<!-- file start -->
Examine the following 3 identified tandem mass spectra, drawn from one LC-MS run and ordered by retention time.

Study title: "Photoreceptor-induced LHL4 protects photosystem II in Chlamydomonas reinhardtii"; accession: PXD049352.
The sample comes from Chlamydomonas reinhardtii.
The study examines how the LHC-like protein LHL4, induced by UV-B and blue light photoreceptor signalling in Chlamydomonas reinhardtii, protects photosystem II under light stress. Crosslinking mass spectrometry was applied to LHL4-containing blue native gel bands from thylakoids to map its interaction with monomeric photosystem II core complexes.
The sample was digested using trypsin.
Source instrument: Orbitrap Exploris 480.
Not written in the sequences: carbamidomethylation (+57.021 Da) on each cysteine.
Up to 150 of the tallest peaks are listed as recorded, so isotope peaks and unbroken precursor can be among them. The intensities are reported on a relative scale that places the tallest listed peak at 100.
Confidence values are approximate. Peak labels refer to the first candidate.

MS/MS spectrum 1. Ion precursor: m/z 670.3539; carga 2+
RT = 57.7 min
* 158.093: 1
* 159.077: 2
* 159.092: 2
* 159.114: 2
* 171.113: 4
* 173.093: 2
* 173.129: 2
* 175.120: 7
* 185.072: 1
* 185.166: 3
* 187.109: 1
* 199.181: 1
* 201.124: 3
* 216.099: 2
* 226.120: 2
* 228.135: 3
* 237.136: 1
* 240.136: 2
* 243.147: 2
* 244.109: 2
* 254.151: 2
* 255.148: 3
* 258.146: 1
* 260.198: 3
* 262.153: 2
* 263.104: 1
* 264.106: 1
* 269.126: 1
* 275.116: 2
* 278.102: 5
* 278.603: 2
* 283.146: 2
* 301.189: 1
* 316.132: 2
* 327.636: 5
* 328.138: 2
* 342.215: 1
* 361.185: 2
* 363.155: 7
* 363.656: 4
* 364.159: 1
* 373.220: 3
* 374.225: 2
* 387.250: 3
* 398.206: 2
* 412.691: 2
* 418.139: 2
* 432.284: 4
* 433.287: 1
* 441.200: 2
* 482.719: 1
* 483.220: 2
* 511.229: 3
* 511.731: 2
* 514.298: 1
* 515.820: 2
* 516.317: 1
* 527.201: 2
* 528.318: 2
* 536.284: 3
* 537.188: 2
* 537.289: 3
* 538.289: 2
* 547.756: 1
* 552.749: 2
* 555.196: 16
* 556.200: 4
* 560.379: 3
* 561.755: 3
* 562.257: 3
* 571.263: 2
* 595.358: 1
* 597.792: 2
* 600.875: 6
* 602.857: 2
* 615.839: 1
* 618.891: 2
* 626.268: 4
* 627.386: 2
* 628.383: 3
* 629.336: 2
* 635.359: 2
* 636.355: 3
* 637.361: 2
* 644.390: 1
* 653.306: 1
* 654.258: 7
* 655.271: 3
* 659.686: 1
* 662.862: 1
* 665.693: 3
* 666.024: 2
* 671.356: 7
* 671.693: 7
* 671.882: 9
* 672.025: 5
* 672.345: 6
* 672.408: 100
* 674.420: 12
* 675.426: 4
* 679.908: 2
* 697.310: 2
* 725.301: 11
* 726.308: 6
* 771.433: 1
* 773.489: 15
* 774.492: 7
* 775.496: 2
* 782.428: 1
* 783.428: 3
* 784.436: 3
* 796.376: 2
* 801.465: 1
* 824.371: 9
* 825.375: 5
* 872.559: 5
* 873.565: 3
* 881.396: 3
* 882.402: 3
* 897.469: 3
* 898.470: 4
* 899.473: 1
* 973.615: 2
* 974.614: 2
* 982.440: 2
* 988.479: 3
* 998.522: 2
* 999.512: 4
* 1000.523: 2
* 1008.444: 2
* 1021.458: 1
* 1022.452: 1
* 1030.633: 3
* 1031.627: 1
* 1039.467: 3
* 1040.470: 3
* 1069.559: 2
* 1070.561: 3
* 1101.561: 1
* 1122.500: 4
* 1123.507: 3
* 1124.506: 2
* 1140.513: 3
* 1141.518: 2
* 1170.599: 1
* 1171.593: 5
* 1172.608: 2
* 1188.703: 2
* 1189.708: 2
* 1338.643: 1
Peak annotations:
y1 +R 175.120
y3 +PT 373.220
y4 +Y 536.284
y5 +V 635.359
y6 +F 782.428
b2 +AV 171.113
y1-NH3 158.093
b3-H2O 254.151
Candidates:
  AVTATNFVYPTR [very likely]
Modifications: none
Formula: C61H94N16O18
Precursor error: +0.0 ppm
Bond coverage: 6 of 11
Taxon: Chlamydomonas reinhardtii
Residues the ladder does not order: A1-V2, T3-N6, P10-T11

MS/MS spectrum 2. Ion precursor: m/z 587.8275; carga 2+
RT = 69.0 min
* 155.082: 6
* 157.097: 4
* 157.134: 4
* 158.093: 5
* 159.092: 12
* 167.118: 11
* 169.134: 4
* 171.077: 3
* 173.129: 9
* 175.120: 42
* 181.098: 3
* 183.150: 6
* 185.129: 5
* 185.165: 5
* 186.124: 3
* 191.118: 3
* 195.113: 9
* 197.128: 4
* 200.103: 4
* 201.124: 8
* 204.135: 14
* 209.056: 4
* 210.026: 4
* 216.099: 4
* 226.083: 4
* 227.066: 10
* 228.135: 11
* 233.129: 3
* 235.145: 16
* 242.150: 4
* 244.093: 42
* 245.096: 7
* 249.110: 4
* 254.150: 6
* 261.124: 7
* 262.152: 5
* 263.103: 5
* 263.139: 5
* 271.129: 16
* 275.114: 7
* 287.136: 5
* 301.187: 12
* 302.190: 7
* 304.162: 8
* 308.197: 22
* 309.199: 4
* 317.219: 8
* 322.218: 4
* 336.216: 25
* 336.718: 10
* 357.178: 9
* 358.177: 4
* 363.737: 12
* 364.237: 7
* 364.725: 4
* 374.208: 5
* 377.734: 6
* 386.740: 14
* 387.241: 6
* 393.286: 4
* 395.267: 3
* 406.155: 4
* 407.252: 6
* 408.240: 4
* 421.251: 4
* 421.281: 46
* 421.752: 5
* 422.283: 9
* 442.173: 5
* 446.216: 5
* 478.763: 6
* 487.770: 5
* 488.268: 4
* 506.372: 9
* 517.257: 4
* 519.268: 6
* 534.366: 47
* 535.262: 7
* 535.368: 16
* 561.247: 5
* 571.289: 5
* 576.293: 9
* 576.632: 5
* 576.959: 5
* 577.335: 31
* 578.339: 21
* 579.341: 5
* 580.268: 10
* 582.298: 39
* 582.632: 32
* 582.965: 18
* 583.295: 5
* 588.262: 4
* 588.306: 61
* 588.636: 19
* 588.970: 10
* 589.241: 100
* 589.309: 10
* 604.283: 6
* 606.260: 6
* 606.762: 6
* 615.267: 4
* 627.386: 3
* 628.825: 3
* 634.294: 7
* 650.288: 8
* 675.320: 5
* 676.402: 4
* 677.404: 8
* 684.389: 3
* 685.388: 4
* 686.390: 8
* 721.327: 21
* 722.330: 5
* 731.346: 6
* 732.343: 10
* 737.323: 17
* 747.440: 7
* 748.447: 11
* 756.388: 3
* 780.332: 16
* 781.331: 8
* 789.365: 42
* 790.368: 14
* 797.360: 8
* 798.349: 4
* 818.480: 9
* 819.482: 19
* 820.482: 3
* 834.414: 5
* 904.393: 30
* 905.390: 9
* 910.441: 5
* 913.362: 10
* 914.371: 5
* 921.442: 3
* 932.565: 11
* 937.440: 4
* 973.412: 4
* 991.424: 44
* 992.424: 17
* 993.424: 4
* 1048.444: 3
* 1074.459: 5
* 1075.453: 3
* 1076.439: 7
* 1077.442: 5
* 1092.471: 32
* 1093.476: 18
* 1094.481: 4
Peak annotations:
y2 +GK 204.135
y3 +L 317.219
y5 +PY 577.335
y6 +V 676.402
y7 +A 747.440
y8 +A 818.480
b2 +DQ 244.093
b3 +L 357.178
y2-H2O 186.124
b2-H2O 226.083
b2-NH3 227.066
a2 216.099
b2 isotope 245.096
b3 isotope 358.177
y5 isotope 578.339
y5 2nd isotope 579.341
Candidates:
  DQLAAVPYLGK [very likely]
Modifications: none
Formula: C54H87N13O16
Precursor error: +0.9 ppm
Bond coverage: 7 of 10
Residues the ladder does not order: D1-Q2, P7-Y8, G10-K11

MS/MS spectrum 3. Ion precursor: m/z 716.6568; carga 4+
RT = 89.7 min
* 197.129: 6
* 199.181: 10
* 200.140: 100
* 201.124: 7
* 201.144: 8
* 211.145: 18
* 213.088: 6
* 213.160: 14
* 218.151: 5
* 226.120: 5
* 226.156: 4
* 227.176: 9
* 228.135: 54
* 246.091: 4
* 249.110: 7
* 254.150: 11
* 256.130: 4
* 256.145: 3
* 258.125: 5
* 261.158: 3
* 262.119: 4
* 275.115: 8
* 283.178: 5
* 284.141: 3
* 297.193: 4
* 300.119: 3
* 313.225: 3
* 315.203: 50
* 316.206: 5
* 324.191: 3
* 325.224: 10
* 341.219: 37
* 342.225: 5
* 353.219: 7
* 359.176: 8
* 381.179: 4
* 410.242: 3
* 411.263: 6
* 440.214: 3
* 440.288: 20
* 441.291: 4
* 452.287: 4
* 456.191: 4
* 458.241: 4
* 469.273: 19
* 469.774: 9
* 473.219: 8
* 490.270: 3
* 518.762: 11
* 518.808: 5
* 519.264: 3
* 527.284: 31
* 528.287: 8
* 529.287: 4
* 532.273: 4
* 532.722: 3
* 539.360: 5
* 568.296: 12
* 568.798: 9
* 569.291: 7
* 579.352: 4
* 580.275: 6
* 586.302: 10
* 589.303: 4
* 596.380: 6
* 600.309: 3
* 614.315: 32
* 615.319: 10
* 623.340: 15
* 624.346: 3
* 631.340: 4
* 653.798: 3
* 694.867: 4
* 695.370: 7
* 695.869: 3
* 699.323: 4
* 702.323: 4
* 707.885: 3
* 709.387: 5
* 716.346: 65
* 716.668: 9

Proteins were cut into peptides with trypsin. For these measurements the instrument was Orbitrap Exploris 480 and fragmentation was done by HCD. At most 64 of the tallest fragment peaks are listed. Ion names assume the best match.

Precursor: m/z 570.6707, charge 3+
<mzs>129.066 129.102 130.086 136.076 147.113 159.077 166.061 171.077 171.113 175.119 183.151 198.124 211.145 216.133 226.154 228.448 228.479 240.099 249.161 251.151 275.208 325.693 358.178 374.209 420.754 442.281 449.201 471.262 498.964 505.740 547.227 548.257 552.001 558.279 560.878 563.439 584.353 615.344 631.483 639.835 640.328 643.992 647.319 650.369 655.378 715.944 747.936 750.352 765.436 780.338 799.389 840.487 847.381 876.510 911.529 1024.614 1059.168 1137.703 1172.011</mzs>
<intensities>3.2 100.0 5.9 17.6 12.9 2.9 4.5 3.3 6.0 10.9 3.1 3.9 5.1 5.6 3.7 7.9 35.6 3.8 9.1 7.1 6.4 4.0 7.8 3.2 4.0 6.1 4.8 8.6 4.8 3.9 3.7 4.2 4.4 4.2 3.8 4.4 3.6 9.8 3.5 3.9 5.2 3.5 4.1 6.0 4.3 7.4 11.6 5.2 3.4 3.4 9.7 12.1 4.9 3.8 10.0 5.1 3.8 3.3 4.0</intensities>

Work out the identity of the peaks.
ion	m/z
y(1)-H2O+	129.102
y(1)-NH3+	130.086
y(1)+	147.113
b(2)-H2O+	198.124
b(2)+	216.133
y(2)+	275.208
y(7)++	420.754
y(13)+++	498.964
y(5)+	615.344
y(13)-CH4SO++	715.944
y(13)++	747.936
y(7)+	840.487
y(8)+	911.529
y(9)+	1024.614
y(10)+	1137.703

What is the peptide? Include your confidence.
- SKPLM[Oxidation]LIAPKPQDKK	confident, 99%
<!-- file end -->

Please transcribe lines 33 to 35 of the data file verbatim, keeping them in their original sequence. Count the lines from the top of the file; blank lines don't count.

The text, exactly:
* 255.148: 3
* 258.146: 1
* 260.198: 3